For Aurora Innovation, independence is the name of the game.
The self-driving tech company has resisted efforts over the years to tie itself too closely to any one automaker partner. That's an unusual strategy in an industry where others are eager to establish partnerships and joint ventures to help defray the mammoth costs needed to make progress in autonomous driving.
But it is a strategy borrowed from another corner of the transportation industry: jet engine manufacturers, said Aurora CEO Chris Urmson.
"If you are a major airline, and you decide you want to buy or lease an aircraft, you have a conversation with Airbus or Boeing," Urmson said in a Zoom presentation Wednesday during the Center for Automotive Research's Management Briefing Seminars. "But you also say you want Pratt & Whitney or GE engines.
"So you have a 787 with Pratt & Whitney engines, and they work with Boeing to design and integrate them into the airframe."
Urmson's comments are some of the most revealing insight into Aurora's strategy the CEO has provided since Aurora and Volkswagen ended a self-driving vehicle development partnership last year. Since then, Aurora has deployed its self-driving system on eight vehicle platforms, from compact electric vehicles to minivans to Class 8 trucks.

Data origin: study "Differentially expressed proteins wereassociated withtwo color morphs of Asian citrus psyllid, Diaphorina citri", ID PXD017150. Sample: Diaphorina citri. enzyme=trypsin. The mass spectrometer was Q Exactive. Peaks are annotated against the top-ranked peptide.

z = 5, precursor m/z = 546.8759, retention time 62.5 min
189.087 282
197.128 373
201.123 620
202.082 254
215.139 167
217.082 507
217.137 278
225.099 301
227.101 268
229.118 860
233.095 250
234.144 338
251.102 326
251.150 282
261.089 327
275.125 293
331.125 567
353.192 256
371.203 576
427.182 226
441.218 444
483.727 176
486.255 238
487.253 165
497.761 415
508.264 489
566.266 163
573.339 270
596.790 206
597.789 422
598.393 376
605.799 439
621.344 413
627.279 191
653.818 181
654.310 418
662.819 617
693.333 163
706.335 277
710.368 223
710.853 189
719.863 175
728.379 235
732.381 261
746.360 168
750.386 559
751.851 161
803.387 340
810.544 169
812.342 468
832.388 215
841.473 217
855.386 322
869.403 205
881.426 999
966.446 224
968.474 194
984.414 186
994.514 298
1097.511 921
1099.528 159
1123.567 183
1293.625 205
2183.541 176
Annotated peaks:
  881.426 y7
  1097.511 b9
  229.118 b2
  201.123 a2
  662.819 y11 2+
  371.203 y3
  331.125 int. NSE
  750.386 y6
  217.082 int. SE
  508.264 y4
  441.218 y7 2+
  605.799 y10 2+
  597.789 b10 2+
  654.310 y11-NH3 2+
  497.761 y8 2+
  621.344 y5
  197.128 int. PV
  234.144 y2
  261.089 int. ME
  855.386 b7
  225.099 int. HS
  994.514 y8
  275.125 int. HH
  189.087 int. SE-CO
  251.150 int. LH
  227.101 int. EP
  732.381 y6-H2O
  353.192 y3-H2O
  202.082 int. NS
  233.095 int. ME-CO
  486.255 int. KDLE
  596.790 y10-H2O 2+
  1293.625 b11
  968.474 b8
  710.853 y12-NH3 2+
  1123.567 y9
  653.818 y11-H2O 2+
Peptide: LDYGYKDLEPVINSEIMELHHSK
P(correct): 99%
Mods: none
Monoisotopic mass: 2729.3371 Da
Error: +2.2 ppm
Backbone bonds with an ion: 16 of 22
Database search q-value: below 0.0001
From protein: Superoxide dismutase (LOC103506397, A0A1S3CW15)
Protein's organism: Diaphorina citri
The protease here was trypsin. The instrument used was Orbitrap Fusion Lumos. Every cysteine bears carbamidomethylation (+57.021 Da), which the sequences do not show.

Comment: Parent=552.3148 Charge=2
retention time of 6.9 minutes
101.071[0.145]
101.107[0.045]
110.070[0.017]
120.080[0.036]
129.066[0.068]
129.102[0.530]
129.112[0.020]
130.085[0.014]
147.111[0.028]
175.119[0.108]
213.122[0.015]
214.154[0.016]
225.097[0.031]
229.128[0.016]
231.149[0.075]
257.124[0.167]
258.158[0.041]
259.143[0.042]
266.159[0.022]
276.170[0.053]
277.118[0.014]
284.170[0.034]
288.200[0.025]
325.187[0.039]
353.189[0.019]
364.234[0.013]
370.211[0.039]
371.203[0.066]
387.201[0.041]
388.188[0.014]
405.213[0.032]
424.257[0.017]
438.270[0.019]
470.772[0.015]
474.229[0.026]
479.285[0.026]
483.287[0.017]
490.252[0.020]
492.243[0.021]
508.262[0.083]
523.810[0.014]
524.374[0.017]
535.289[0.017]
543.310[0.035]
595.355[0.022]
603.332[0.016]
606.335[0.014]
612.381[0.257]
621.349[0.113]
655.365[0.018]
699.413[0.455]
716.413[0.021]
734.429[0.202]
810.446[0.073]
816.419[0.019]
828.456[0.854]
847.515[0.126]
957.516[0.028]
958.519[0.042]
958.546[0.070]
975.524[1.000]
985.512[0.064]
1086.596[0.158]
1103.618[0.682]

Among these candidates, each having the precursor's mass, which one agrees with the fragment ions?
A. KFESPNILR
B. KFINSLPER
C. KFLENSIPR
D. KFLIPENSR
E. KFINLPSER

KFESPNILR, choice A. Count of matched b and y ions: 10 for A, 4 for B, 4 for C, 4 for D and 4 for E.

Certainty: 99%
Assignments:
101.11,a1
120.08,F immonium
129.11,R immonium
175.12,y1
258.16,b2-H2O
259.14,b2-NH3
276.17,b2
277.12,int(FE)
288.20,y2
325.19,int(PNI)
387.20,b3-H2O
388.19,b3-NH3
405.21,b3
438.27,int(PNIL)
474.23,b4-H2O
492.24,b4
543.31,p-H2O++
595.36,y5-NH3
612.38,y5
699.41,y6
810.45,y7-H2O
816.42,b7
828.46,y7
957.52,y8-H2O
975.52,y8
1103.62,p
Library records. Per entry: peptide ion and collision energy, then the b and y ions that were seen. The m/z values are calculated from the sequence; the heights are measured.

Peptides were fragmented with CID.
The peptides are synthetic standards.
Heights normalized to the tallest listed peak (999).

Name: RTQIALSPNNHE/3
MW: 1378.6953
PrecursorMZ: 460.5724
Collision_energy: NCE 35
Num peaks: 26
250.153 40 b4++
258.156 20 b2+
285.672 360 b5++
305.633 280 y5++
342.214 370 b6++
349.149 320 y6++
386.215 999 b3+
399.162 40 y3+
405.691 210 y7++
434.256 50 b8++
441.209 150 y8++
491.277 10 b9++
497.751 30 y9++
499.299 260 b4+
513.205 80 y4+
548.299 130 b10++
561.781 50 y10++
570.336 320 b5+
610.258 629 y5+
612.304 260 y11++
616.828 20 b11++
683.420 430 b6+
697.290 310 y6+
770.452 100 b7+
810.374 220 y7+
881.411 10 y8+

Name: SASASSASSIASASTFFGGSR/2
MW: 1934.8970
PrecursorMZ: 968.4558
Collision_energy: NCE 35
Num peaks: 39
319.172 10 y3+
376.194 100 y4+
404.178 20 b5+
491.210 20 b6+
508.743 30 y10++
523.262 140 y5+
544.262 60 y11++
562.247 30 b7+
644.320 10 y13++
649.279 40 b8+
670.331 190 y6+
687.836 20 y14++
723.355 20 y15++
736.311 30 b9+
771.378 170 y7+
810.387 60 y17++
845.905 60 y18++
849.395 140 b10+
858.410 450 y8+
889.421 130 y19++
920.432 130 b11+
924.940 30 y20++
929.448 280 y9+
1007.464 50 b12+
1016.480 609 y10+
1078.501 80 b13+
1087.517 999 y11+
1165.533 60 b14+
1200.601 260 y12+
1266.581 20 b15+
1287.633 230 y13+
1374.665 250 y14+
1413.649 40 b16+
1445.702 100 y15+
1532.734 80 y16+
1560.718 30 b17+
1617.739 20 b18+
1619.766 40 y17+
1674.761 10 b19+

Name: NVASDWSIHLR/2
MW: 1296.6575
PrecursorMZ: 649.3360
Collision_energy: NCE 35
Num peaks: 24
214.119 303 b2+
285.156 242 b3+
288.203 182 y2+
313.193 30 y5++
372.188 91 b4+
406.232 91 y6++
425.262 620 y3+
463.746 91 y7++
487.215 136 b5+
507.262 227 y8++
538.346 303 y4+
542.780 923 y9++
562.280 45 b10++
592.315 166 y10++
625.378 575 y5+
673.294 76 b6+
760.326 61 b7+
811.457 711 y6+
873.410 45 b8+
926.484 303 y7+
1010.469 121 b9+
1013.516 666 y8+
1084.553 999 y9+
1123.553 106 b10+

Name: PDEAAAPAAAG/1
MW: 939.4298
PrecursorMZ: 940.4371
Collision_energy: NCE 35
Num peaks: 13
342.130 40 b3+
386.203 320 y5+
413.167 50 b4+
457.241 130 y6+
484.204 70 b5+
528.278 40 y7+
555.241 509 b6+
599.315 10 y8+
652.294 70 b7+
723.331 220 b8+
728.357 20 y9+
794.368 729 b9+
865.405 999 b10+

Equipping one system onto such disparate vehicles isn't as difficult as it may seem, Urmson said. The hard part of the technology is to distill a picture of the world around a vehicle and detect obstacles. And that challenge is the same regardless of a vehicle's shape or size, he said. Roughly 95 percent of the engineering work remains the same across the applications, he said.
One of those applications has been getting more attention. Last month, Aurora revealed plans to expand its testing efforts in the Dallas-Fort Worth area of Texas, where it will test big rigs and minivans on key delivery corridors.
The idea of using autonomous vehicles to haul goods has quickly risen to the forefront as COVID-19 ramps up desires for contactless delivery services.
Aurora has been working with Class 8 trucks for more than a year. That's because of the prospect for quicker financial gains and because there are no passengers to jostle.
"Trucking has the biggest economic opportunity, and it's a place where customers will be most patient," Urmson said. In a real-world cross-traffic setting, "a person in the back of a taxi might see a gap where they would have made a left turn, and they get a little anxious. A roll of toilet paper going from one warehouse to another doesn't know it's making a left turn."
But Urmson recoils at the idea that advanced tech companies like his are working in trucking because they perceive it as easier.
"One of the myths is that we're going into trucking because it's dramatically easier. Most of the time, it is easier." But he pointed out, "We don't care about 'most of the time.' "